Ross Dempsey

SULI intern studied the 3D structure of protons

Ross Dempsey

   

Internship program: SULI
Year: Summer 2018
Undergraduate institution: John Hopkins University
Major: Physics
Host DOE laboratory: Thomas Jefferson National Accelerator Facility (TJNAF), Newport News, Virginia
Mentor name: Wally Melnitchouk

What was your research topic during your internship?
At Jefferson Lab, nuclear physicists accelerate electrons around a large underground racetrack and collide them into protons, and carefully study the debris which comes out in order to better understand the structure of protons. It's like looking at the splatter in a microwave after someone heats up tomato sauce, and using that data to figure out what tomatoes taste like. I worked in the theory center at Jefferson Lab, using computer simulations of particle collisions to determine the feasibility of using experiments at Jefferson Lab to pinpoint the 3D structure of protons. Historically a lot of this work has been done only in one dimension – new experiments targeted at 3D proton structure will bring us closer to understanding how they are formed from tiny particles, called quarks and gluons, which make up nearly everything.

What was it like coming to a National Lab for your internship?
I was first introduced to Jefferson Lab by the Department of Energy's National Science Bowl competition, which was held on-site at the Lab every year. After years of showing up on Saturdays as a student, it was exciting to start coming into the Lab on weekdays and to call it my workplace for the summer. I enjoyed meeting the many physicists working at Jefferson Lab and learning more about the scientific mission there. It was also a delight to spend the summer with the other interns and to share our experiences and interests.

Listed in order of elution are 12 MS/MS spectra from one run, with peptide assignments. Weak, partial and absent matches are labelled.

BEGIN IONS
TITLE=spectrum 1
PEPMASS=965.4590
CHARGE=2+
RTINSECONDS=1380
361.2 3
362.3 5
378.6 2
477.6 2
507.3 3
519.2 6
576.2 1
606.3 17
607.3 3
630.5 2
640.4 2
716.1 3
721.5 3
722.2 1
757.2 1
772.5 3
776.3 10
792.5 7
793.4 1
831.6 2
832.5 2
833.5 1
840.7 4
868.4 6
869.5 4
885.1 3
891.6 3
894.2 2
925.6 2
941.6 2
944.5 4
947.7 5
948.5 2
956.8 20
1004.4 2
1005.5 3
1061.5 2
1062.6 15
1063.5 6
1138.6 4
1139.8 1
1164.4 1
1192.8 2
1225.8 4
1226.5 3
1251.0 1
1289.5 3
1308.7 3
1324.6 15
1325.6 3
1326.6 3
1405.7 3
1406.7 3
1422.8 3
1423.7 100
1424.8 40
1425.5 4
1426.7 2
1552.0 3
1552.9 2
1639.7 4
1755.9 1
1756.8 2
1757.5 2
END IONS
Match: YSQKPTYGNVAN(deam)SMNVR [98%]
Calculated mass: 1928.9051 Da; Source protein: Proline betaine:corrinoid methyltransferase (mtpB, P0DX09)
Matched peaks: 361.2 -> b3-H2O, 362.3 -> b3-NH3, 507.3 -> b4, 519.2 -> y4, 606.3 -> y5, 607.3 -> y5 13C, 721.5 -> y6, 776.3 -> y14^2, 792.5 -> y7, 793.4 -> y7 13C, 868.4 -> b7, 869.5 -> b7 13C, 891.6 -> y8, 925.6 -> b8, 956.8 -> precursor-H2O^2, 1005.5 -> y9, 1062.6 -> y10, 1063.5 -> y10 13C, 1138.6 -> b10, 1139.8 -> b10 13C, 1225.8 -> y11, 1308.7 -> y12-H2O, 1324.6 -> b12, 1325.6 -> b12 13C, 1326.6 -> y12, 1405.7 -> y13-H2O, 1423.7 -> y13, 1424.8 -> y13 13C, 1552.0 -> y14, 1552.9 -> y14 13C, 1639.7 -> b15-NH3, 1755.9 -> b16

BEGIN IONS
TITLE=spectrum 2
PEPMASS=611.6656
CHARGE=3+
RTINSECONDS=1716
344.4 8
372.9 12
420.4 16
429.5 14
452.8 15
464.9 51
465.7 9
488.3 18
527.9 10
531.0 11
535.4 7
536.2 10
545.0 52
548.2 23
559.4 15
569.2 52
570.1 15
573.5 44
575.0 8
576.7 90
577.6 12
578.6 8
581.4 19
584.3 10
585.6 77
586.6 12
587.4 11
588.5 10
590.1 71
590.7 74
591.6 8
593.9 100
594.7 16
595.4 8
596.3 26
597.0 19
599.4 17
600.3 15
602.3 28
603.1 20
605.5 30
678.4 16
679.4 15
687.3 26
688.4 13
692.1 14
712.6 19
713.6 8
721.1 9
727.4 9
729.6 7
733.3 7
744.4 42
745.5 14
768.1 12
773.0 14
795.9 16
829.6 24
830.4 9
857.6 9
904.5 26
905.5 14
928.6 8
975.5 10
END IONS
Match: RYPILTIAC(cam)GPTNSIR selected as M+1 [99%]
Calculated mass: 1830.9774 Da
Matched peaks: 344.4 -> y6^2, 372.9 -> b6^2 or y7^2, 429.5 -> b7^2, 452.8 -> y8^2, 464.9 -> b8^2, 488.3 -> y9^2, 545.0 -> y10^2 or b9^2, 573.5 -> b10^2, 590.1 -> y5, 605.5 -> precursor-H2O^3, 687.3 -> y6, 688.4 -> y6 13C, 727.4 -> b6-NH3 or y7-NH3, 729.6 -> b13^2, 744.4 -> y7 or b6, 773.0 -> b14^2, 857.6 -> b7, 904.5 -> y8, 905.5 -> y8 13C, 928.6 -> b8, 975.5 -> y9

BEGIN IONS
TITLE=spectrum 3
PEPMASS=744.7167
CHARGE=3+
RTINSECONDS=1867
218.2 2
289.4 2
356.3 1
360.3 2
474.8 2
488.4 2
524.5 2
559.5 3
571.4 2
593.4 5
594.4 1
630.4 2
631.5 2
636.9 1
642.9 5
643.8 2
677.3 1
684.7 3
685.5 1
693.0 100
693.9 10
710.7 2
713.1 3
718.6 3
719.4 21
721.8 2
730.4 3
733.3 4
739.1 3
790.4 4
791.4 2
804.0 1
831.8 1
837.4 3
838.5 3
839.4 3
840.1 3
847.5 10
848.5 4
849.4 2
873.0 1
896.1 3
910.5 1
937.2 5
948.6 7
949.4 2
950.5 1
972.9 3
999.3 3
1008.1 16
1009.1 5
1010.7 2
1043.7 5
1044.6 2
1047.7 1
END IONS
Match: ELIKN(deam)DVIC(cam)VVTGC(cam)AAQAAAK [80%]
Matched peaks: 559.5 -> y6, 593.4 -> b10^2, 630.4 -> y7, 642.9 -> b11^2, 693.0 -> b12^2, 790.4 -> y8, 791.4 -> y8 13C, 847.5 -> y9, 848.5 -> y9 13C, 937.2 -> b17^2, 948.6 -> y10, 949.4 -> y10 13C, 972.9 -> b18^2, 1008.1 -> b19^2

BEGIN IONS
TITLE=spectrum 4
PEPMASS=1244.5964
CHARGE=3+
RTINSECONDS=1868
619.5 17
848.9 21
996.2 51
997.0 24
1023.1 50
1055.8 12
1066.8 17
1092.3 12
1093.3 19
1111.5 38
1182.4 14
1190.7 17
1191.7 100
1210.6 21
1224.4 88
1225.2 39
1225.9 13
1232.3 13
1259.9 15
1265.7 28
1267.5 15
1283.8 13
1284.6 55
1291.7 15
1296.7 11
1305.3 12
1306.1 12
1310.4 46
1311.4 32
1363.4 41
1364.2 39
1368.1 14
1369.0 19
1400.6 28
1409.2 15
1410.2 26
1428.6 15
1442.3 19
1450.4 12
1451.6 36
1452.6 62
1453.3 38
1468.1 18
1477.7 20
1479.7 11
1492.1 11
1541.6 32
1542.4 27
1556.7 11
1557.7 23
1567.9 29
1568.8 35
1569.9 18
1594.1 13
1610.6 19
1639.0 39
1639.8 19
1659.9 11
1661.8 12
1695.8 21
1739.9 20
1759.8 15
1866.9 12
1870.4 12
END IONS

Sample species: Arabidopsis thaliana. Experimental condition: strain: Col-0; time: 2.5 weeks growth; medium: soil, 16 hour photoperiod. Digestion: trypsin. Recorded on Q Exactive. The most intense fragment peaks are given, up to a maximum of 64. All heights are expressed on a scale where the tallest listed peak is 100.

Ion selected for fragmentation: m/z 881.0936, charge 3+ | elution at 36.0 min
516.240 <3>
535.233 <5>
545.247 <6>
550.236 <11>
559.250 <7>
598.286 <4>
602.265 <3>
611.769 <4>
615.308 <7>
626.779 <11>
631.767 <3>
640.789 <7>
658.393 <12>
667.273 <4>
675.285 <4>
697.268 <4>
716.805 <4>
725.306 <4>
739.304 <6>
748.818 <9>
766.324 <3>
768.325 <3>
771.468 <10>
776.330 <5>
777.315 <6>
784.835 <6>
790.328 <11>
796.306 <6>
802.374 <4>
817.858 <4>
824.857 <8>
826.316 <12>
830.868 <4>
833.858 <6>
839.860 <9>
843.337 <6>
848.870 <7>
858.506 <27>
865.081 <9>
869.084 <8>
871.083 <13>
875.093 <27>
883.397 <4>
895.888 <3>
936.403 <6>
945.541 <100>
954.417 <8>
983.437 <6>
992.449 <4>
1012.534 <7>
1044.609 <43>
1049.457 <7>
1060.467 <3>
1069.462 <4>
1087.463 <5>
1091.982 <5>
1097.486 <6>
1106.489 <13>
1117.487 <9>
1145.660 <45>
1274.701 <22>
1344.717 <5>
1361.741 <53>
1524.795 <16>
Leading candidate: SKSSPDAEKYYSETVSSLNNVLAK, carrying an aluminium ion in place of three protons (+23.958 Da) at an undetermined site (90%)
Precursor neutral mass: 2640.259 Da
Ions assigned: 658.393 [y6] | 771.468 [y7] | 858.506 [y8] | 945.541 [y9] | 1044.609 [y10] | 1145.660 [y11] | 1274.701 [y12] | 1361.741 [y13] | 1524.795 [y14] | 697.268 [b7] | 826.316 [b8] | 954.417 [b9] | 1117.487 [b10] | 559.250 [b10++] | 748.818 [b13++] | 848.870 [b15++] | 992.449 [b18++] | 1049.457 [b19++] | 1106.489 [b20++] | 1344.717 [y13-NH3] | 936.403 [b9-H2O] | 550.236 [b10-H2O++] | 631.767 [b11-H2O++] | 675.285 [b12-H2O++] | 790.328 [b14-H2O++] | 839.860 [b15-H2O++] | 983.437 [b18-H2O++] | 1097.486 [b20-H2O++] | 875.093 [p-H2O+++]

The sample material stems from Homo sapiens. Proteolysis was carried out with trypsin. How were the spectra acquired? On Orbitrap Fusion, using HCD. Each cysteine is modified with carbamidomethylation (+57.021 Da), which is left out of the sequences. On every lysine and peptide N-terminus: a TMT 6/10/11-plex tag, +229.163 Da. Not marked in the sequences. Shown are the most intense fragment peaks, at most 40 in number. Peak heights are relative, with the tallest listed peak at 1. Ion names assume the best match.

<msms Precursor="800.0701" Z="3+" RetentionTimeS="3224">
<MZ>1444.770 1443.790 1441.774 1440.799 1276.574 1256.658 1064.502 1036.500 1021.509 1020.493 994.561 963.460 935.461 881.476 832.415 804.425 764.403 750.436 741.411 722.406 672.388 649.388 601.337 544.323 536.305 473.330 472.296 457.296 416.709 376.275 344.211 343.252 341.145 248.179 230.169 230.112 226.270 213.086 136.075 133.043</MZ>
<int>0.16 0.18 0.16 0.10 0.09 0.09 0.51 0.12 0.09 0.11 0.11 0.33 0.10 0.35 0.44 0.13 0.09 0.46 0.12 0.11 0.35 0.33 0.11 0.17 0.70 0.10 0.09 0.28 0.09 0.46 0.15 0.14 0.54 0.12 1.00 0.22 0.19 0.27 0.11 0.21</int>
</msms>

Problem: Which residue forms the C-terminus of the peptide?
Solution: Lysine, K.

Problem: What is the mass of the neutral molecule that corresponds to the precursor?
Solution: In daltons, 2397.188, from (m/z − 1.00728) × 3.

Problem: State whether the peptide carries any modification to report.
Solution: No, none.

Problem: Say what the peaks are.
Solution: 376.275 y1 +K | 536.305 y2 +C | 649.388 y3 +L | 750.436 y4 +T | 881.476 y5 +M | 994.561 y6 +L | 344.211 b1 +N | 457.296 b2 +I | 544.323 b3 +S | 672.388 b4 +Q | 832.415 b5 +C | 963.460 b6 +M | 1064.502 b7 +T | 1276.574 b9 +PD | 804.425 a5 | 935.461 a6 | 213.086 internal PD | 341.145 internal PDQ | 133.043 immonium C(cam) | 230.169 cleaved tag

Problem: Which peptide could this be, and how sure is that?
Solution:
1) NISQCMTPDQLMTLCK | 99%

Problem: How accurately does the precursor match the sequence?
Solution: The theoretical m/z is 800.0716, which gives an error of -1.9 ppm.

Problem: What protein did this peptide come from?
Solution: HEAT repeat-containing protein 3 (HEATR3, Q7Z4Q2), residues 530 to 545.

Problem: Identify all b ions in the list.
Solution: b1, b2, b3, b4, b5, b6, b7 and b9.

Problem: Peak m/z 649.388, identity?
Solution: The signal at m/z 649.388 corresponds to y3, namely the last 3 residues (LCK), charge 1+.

What do you currently do, and where do you hope your career takes you?
I am a graduate student in physics at Princeton University, where I'll be for the next several years. Afterwards, I hope to continue working in physics research in some capacity.

Think of a time you experienced success during your academic or professional career. What did this success look like?
While working on theoretical research at my undergraduate institution, I took a problem my collaborators and I had been working on for months and looked at it in a new way. I ended up uncovering a new way of framing a relationship between two theories - classical gauge theory and general relativity - and this became a significant part of the paper we ended up writing. The experience made me more confident in my ability to do theoretical physics.

Think of a time you experienced failure during your academic or professional career. How did you feel at the time? How did you deal with the failure and work past it?
Midway through my internship at Jefferson Lab, I discovered a bug in my simulation code which caused all the simulation data to be reported relative to an observer moving at near light speed, rather than the stationary observers at the lab. I felt embarrassed that the difficulties in interpreting the data were due to this error of mine, but also relieved that the scientific problems would become easier once the error was corrected. I fixed my code and showed the new data to my supervisors, and we were able to make significant progress in tackling the questions before us.

 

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